But last word not yet spoken

Hydroxychloroquine is back in the news as another study, just published in the New England Journal of Medicine, again found that it comes up short as a therapy for Covid-19. This time, researchers explored its use as a prophylactic therapy in individuals exposed to the coronavirus.

“In this trial, high doses of hydroxychloroquine did not prevent illness compatible with Covid-19 when initiated within 4 days after a high-risk or moderate-risk exposure,” David R. Boulware, MD, MPH, from the University of Minnesota, and colleagues reported.

The malaria drug has been touted by President Donald Trump for use as a post-exposure prophylactic, and he admitted that he took a 14-day course following possible exposure at the White House.

Boulware and colleagues’ randomized, double-blind, placebo-controlled trial, with patients enrolled in the U.S. and Canada, was a “pragmatic design,” in that participants were recruited and followed-up through internet-based self-referral with surveys for follow-up — A point which Myron S. Cohen, MD, from the Institute for Global Health and Infectious Diseases, University of North Carolina Chapel Hill, sees as one of the limitations of the study.

However, he noted that a groundswell of research, likely driven by “media and social forces — rather than medical evidence — are driving clinical decisions and the global Covid-19 research agenda.” In his editorial commenting on Boulware et al’s research, he pointed to 203 Covid-19 trials of hydroxychloroquine listed on ClinicalTrial.gov, with 60 focused on prophylaxis use.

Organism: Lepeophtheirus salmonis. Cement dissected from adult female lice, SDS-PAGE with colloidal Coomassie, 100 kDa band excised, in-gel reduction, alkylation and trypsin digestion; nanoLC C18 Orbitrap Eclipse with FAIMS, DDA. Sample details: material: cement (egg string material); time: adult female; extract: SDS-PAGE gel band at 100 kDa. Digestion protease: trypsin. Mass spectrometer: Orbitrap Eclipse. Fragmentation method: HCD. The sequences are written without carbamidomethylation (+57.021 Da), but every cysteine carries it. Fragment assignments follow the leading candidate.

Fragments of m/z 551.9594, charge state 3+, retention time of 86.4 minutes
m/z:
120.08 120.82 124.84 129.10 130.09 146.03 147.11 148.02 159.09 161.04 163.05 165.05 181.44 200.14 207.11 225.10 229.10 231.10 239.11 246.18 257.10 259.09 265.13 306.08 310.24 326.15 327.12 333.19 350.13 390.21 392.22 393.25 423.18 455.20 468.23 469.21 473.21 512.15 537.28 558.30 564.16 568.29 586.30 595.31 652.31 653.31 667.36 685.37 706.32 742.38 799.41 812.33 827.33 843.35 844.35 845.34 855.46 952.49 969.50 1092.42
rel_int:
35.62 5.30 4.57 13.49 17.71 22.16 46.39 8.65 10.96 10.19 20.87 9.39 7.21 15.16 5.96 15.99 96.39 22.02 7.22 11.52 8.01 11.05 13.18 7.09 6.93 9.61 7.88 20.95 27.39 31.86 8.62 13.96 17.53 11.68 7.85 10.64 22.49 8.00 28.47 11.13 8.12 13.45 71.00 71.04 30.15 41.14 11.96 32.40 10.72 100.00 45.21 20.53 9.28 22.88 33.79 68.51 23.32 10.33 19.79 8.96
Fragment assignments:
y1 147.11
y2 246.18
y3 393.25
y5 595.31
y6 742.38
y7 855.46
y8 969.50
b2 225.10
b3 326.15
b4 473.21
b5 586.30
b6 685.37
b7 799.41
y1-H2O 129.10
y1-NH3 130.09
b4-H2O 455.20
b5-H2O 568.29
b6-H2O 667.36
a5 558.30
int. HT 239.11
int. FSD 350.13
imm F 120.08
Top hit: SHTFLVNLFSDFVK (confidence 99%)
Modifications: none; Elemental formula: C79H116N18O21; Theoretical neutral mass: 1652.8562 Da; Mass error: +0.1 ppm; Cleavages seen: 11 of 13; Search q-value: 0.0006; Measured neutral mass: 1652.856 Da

“An important question is to what extent the article by Boulware et al, should affect planned or ongoing hydroxychloroquine trials,” Cohen wrote. Should these trials continue if post-exposure prophylaxis does not prevent the virus? Should the participants be informed?

“Do these trial results with respect to postexposure prophylaxis affect trials of preexposure prophylaxis with hydroxychloroquine, some of which are very large (e.g., the Healthcare Worker Exposure Response and Outcomes of Hydroxychloroquine [HERO-HCQ] trial, involving 15,000 health care workers…)?,” he asked.

Cohen called the results of the current trial “more provocative than definitive, suggesting that the potential prevention benefits of hydroxychloroquine remain to be determined.”

So, perhaps it is not yet time to sound the death knell for the drug’s use in Covid-19.

In their study, using the pragmatic design, patients who were exposed to someone with confirmed Covid-19 either at work or at home, at a distance “of less than 6 feet for more than 10 minutes,” without any PPE — face mask, eye shield, etc. (considered high-risk exposure), and those who were exposed but were wear wearing a face mask, or eye shield (moderate-risk exposure) were recruited and randomized.

Of the 821 adult participants (87.6% reported high risk exposure) who were exposed but asymptomatic, 414 were assigned to the hydroxychloroquine arm and 407 to the placebo arm. Those in the hydroxychloroquine arm were given the study drug within 4 days of initial exposure with an initial 800 mg dose, followed by 600 mg in 6-9 hours, then 600 mg daily for 4 additional days.